Last week we explored the first 3 of 5 essential association planning truths. Below you’ll find the remaining undeniable truths that are always present for an organization’s strategy and planning methods.
Making Strategy is Not a Natural Skill.
Employees are promoted through organizations because of their operational skills, pure and simple. We must not expect that managers and leaders at a certain level will have an innate skill to plan. The first part in any successful planning effort is education. More importantly, we need to keep our expectations low the first couple times through the process and understand that like anything we will get better at planning with time and experience. Of course better planners make better plans.
There is no Growth Without a Plan.
Organizations without a plan are running on pure business momentum. Without a clearly stated intention to grow and the necessary actions, resources and investments, growth will stall. When growth stalls, organizations of all kinds begin to lose relevance and their core reason for being.
Ask yourself honestly about the level and efficacy of planning in your organization. Are you getting what you need from planning?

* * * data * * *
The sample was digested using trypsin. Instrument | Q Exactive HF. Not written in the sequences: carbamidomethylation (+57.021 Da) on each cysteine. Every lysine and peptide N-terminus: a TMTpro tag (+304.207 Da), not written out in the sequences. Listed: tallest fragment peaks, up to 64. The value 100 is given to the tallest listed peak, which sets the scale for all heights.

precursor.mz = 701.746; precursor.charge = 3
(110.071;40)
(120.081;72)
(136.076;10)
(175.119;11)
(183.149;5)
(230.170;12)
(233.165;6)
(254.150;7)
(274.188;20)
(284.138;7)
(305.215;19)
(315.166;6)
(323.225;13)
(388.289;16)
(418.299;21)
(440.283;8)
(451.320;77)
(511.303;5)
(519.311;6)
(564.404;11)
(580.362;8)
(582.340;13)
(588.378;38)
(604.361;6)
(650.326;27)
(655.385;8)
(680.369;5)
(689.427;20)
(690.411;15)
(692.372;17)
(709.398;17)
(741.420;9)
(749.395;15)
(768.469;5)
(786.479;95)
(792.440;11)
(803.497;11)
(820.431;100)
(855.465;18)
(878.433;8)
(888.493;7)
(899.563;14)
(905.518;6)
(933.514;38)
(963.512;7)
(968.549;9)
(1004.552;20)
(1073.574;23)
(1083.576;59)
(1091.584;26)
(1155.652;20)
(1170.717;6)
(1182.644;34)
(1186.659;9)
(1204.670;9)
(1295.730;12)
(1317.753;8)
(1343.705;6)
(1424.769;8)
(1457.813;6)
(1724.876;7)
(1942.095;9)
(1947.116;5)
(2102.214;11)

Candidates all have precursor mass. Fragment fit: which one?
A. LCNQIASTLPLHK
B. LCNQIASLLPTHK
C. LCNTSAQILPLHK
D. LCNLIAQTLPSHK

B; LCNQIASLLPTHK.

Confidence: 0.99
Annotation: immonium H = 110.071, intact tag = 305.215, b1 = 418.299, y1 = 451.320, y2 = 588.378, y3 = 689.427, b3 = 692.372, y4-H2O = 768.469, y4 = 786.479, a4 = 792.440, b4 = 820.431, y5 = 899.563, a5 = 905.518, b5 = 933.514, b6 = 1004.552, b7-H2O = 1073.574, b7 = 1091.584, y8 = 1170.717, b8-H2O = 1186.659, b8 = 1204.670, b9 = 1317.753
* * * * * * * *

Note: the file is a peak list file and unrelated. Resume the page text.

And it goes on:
In nearly 20 years of helping organizations, I have seen strategy and planning from a thousand different angles, however 5 undeniable certainties are always present.
Planning is Hard.
Perhaps it is a sign of our times that we want instant gratification and we underestimate the effort to do something right, but this is especially true with planning. From public, private and non profit organizations, I witness a chronic under-assessment of the level of hard work required to make and execute a successful plan. This truth pervades every level of the plan from a board of directors who think they can create a compelling and successful strategy in a half day session to a project team who low-balls the effort required for just about everything. If planning was easy, every company, association and charity would grow and thrive every year.
There is no Such Thing as Buy-In.
Many leaders I work with want make a plan with little or no meaningful input from the people who will be responsible for implementation. They believe they can “get buy-in” after the fact. This almost never works. People want a fair and substantive influence on the plan they will ultimately need to execute.
People Hate to be Measured.
A great plan works because it is understandable, measurable and crystal clear regarding expected outcomes and the specific accountabilities for those outcomes. Putting such a fine point on accountability naturally puts just about every involved in a state of unease. Your process needs to take this into account and be prepared that even if people want real input as outlined above, they will turn around and resist when their opinion actually helps shape the business plan.
Stay tuned for 2 more essential truths of association planning.